Ujigami (Tutelary Deities in Shinto) (氏神)

Ujigami is a Shinto god (Shinto) jointly enshrined by the people living in a community (village) in Japan. The people who live around and believe in an ujigami call one another ujiko (shrine parishners). In modern days, the term, "ujigami" is often treated as a synonym for the deities chinjugami and ubusunagami.

This page describes ujigami, chinju, ubusunagami, and ujiko.

Ujigami
As ujigami is written as a god of 'uji' (clan), it originally meant the ancestral or tutelary god enshrined by a ruling family in the area who formed a clan, ancient clanship.

Subsequently, after the Heian period, the term, 'ujiko' came to include not only the consanguineous members of a clan but also the people who lived with them. This relates back to the fact that in early medieval times an udi (clan) organization, which assumed the form of ancient clanship, was formed by commoners in the local community in Japan.

After medieval times, 'ujiko' referred to the entire people who lived in the areas surrounding a ujigami and participated in its festivals. Ujigami thus became indistinguishable from chinju and ubusunagami. The people who enshrine a tutelary god are called 'ujikoju' or 'ujikodo,' whose representative called ujikosodai plays a central role in assisting the rituals and festivals at the shrine. The one who worships a tutelary god without living around its shrine is called 'sukeisha' (worshipper), who together with ujiko, are collectively called 'ujiko-sukeisha' (parishners and worshippers).

A well-known example of a clan's tutelary god are the Fujiwara clan's Kasuga deities (Kasuga Shrine) which includes its ancestral god Amenokoyane. This is classified as the older form of tutelary god worship based on ancestral gods. The same can be said of Umenomiya-taisha Shrine worshipped by the Tachibana clan. Among post-medieval examples, in which ujigami became synonymous with chinju and ubusunagami, are the god of Hachiman (Hachiman-gu Shrine) worshipped by the Minamoto clan and the Three Goddesses of Munakata (Itsukushima-jinja Shrine) by the Taira clan. The Ise-jingu Shrine which enshrines the imperial ancestral god, thus regarded as a special shrine was the sole tutelary god of the Imperial Family before the Edo period. Today, however, it is recognized as the universal tutelary god of the entire nation.

Chinju (Tutelary Deity of Land)
Chinju is a god who has settled in a land to protect it and its people. After the Heian period, manorialism was formed. Private domains of nobility, warriors and temples were established. This led to the collapse of clan society as well as the erosion of ujigami worship. The feudal lords instead enshrined the guardian gods of the lands to protect their manors from wars and disasters. These guardian gods were called the gods of chinju. By the Muromachi period, however, they became marginalized as the manorial system declined. Their shrines eventually merged with those of ujigami, which mostly continues to this day.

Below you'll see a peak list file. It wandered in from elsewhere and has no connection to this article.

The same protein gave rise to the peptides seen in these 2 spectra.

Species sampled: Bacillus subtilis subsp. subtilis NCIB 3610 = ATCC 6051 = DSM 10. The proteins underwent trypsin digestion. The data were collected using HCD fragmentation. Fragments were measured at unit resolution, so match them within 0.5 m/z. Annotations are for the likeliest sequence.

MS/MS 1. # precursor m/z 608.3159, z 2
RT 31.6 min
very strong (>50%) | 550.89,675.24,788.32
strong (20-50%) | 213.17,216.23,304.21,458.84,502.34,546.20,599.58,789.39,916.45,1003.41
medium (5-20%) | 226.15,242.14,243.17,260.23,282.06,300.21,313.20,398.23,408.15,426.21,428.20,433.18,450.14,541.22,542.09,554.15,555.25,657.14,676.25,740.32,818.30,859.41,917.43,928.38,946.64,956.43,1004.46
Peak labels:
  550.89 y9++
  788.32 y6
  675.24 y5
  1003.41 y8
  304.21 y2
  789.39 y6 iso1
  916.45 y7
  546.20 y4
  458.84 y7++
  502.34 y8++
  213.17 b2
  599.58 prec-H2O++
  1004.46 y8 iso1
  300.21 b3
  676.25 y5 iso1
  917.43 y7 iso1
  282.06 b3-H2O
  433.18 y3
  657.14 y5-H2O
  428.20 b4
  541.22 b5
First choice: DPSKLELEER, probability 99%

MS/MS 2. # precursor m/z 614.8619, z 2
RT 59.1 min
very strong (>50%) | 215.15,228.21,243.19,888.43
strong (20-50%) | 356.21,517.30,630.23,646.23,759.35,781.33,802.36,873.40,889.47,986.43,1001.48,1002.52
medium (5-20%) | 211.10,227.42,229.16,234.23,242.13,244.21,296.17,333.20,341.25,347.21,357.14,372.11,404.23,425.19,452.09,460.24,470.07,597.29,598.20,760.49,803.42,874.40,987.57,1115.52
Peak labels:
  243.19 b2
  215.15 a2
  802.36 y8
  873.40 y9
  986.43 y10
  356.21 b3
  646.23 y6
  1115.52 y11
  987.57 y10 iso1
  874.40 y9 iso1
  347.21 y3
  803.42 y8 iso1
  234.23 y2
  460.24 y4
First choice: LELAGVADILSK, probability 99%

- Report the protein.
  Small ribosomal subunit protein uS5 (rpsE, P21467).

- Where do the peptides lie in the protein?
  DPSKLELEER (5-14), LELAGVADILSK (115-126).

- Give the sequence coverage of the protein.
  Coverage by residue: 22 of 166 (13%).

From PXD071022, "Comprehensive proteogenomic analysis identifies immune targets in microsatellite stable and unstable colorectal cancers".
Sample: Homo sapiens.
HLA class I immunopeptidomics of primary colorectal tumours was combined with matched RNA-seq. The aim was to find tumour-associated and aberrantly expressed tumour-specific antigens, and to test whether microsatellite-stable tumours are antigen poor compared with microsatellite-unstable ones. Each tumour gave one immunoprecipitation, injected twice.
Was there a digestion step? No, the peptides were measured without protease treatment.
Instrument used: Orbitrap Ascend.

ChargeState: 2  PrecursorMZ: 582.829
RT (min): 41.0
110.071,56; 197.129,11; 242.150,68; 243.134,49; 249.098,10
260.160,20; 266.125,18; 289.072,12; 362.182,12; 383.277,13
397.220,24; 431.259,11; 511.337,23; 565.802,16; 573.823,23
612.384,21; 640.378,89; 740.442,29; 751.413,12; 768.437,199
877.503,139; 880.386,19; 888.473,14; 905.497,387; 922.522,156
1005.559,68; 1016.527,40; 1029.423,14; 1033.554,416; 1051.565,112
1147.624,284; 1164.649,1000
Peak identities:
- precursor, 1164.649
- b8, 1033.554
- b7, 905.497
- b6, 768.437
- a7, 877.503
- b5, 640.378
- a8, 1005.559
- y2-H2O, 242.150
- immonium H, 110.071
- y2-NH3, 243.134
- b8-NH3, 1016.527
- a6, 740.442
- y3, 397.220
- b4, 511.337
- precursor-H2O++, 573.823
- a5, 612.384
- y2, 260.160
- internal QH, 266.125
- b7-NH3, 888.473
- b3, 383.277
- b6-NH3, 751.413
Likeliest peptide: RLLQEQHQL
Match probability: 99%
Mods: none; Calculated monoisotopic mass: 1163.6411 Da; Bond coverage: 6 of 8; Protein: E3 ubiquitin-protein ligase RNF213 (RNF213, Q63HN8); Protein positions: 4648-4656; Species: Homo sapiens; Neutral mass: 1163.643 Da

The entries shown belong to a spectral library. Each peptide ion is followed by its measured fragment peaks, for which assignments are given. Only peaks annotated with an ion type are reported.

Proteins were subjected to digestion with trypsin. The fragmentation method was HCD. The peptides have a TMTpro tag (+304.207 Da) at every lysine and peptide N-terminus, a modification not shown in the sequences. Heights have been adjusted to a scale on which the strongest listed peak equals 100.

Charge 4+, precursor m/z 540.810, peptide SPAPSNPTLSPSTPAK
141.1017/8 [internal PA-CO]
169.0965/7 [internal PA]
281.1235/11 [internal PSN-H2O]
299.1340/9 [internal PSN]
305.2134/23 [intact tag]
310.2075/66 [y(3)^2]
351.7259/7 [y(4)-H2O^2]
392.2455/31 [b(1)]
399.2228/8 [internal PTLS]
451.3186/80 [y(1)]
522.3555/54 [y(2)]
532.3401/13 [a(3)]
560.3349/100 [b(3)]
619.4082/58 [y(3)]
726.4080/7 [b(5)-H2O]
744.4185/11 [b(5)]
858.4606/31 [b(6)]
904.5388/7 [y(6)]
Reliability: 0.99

Ubusunagami (Tutelary Deity of One's Birthplace)
As the tutelary god of one's birthplace, ubusunagami was believed to protect him all through his life. It was the same for chinju of most Japanese who used to live in the same place from the cradle to the grave. This process made ujigami identifiable as chinju. Such ujigami worship is still observed in shichigosan (a celebration for three-, five-, and seven-year-old children). Omiyamairi ((the custom of) taking one's baby to a shrine) was originally one of the initiation rituals in which a baby was taken to the tutelary to ask the permission to become a member of the local community.

Ujiko (Shrine Parishner)
The relation between ujigami and ujiko generally comes into effect when a child becomes an ujiko of the tutelary of his family or of the shrine in the neighborhood. As Omiyamairi is made to ubusunagami the guardian god of a child's birthplace, ubusunagami is often treated as ujigami or the tutelary. Omiyamairi is not necessarily the same as the initiation ritual of ujiko. As mentioned above, however, in practice it often means the latter since the distinction between ujigami and ubusunagami was lost. This is why a baby is usually given ujikofuda (an ujiko amulet) at Omiyamairi. Unless one is born into a family that has worshipped the tutelary deity and participated in rituals and festivals at the shrine over many generations, he takes his baby to the tutelary god and simply follows convention. In fact, many people do so without knowledge or awareness of being shrine parishners.

Similarly, a bridegroom or bride who marries into the spouse's family often performs the initiation ritual of ujiko by visiting the tutelary god of the family. Nowadays, participation in shrine ceremonies and festivals and devotion to the tutelary, parishners' duties, have become perfunctory, perhaps because the populace who support and participate in Shinto rituals and festivals have aged and declined. Many families merely install kamidana (a household Shinto altar), in which sacred jewels and ujiko amulets are placed, and to which offerings are given.